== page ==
(B) The second term is an abstraction to noun.  This abstraction may be implicit (more on that, later).  Here, it is explicit, since I am discussing the steps in the development of another spoken term.  Moral deliberation is not required.

(C) The third term is an explicit abstraction, requiring fully symbolic speech-alone talk.  The noun is turned into an adjective, describing a particular behavioral quality.  Moral deliberation is implied.

(D) The fourth term is another explicit abstraction, building on its immediate predecessor. The adjective is turned into a noun.  A quality is turned into a general property.  Moral deliberation is required.

0016 Domning intends to connect the doctrine of original sin to the scientific facet of the term, “selfishness”, leading me to wonder, “Do our ancestors adapt to the niche of selfishness, in the same way that the ancestors of sea cows adapt to the niche of waterways?

Or, is selfishness itself an adaptation to a niche?

What interesting questions.


Looking at Daryl Domning’s Book (2006) “Original Selfishness” (Part 3 of 16)

0017 If “selfishness” is a noun with a scientific affiliation, then what about Domning’s titular adjective, “original”?

What is “original selfishness”?

0018 To Domning, “original” means “evolved”.

“Original selfishness” is an adaptation into (what I will call) the niche of natural selection and genetics.  This niche is more complicated than my quick-and-dirty labeling.  See Comments on Dennis Venema and Scot McKnight’s Book (2017) Adam and the Genome. (Search for Razie Mah and this title.  It is available in smashwords and other e-book venues.)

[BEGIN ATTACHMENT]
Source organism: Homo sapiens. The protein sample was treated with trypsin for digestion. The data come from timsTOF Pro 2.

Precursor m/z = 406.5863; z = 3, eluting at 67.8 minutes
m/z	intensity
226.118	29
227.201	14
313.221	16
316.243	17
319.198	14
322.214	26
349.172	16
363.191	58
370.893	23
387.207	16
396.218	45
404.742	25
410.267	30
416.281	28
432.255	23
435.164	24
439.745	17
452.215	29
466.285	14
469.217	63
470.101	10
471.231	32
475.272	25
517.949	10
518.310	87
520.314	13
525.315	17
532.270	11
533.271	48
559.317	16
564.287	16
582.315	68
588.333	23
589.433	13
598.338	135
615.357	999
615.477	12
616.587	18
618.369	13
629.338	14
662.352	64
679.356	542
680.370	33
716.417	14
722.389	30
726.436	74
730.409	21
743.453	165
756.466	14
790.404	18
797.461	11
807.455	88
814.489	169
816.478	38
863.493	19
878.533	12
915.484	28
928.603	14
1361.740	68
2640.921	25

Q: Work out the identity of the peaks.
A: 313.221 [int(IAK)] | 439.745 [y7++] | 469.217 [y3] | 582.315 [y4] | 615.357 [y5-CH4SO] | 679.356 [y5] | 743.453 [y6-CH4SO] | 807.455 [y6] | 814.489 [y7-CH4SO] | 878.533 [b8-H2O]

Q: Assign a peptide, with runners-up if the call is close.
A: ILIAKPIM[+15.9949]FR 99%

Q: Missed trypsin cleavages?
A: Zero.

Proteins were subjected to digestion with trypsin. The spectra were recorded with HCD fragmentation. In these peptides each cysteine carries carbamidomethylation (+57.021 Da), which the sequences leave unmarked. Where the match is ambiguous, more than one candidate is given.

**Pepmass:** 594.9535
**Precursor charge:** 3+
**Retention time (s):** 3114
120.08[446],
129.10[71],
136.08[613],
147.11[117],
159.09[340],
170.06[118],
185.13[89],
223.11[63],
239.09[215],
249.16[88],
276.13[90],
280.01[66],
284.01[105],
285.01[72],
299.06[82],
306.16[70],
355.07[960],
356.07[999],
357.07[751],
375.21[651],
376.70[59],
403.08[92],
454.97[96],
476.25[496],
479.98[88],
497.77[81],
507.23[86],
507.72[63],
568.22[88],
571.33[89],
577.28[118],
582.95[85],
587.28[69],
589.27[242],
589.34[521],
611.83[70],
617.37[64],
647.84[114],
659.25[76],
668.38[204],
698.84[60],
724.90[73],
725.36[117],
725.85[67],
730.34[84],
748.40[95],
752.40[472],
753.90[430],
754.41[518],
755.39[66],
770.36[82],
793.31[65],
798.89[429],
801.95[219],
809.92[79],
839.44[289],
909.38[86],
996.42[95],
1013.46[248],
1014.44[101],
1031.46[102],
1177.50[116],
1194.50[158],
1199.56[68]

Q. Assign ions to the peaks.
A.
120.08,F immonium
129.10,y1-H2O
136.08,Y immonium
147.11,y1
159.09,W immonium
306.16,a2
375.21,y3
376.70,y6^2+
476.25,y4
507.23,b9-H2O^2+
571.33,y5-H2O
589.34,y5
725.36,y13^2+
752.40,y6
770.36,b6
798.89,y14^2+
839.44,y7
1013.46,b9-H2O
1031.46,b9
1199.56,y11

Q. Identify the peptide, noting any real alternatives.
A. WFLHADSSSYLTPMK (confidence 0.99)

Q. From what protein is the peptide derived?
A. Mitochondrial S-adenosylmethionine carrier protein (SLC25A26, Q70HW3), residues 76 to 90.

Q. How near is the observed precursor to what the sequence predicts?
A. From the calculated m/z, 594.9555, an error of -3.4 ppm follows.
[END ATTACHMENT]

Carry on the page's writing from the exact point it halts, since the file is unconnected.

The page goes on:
This niche operates since the origin of multicellular eukaryotic life on Earth.

The adaptations promote self-preservation and reproductive success.

Here is a definition.

Figure 05

0019 Of course, “original selfishness” locates Adam as the earliest microscopic creature, perhaps the first eukaryote, appearing hundreds of millions of years ago. 

On one hand, this association may seem to be a disadvantage to Domning’s association of original selfishness to original sin.

On the other hand, Domning’s association accounts for the universality of original sin, as well as its moral reality.

Yes, that is the claim.

0020 These deficits and benefits are wrestled with in chapter 10, in a paragraph starting with, “in regards to concupiscence”.  Our disordered selfish desires act out our original selfishness.  So, the moral character (the acting out of a disorder) is distinct from the universality of selfishness (as an evolved trait, an adaptation into the niche of natural selection and genetics).  The former calls for grace and salvation.  The latter is what Christ transcends.

In sum, Domning separates the source of original sin’s universality (which, traditionally is descent from Adam, but now, Adam is a microorganism at the base of the tree of life) and its moral character (which is tied to human free will, and, to me, is the noun that “selfish” applies to).